715 Benfield Road

 

Submitted by Sarah Collins (Actress Class of 2017)


My goodbye was five months long. Since receiving my license in April, I’d been

running around trying to do everything I could for my grandparents. I’d routinely show

up on Saturdays with glowing yellow roses for Grandma and shiny glazed donuts for

Grandpa. I would usually spend an hour to an hour and a half with them, depending on

whether or not death’s stench was acting up. Turns out 25% of the odor was emitted

through my grandmother’s mouth, which made sense since you could see the food in her

dentures, the other 75% from Grandpa’s decline.

Towards the end of Grandpa’s time, I was scared to visit alone because the last

time I visited, I walked in on Grandma trying to help Grandpa put his pants on. I waited

five minutes before I said anything. I decided to leave the room for a bit, but when I came

back, it was to the same scene. I thought about leaving for good, but decided to

speak up, instead. After Grandpa got his pants on, we talked for a bit. While slurring

amalgamations of words, he outlined his charcoal black shoe with a washcloth.

“Grandpa, I’m sorry I don’t understand what it is you want.” The more I tried to help

him, the more frustrated he got. My grandma, his saving grace, decided that he should

have some lunch, since he didn’t go down at noon. We walked him seven steps to the

table, where it took three minutes to push his chair in to his liking. She began to cut up his

turkey. He attempted to fork the pale turkey that matched his skin. I stood there,

helplessly watching. I spoke up offering to help, but he just yelled, “Would everyone just

leave me alone!” So, I did. I turned around, walked four steps towards the door and left.

That was the last thing he ever said to me.

But there I stood the following Monday at 5:00 pm along with my brother and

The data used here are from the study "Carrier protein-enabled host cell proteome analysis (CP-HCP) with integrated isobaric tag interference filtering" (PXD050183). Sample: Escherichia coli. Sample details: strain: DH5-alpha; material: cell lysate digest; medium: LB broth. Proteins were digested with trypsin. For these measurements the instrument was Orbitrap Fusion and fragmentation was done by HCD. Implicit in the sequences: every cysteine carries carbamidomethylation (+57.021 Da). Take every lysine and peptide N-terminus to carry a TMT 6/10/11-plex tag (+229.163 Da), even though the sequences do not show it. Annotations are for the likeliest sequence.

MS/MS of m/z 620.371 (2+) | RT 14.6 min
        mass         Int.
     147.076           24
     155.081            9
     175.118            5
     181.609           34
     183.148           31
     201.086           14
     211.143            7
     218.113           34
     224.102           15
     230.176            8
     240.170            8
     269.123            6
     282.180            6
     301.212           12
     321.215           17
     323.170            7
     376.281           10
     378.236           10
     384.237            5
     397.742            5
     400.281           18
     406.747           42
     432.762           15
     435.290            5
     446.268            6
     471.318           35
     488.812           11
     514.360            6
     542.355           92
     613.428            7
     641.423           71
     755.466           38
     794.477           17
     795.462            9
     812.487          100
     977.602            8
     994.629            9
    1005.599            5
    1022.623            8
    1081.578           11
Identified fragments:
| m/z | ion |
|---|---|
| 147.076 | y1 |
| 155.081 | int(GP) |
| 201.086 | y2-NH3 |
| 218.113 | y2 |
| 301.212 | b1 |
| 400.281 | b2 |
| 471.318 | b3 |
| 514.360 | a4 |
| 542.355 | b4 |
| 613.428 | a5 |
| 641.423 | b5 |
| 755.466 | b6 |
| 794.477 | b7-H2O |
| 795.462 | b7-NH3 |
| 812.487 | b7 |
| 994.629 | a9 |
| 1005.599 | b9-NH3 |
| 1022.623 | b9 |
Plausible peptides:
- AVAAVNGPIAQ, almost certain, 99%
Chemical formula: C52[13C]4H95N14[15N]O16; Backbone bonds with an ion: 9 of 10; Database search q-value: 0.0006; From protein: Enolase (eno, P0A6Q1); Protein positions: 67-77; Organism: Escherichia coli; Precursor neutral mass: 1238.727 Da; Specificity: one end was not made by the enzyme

mom. I could hear the oxygen machine struggling from long periods of use. Grandma led

all three of us to the living room, adjacent to their bedroom. When I walked by, I saw my

grandfather comatose in bed. He looked gray. His mouth was open in the shape of an

oval; his eyes closed. It was as if I was looking death right in the face. As the visit

progressed, I saw my grandma cry for the first time. I held her supple hand and cried with

her as I sat in Grandpa’s Lazy Boy recliner. My brother got up to say his goodbye to

Grandpa, then my mom. When she returned, she asked if there was anything I wanted to

say to him. “No,” I said.

A week later, he died. Every once and a while I’ll ask myself if I made the right

decision not saying goodbye, but then I realize that I’m a kid; and that a kid shouldn’t

have to make those types of decisions. If Grandpa hadn’t died, then I wouldn’t have all

these questions. If I said goodbye, then I’d have to face the fact that it was all real, so I

never did.

Occasionally, I’ll go alone to my Grandpa’s grave. Last time, I brought him

flowers and a pumpkin. I’m new to the whole “unspoken” cemetery etiquette. Regardless,

though, I’ll sit on the ground and clean off his headstone with a tissue while I talk to him.

When I run out of words to say, I’ll put my hand on his gravestone and think quietly

about life. I’m undecided on whether or not life’s cycle is a beautiful thing; I guess that’s

something only time can tell. Perhaps I’ll know when I stop expecting to find Grandpa in

room 317, or perhaps I’ll know when I’m an adult.

Related Posts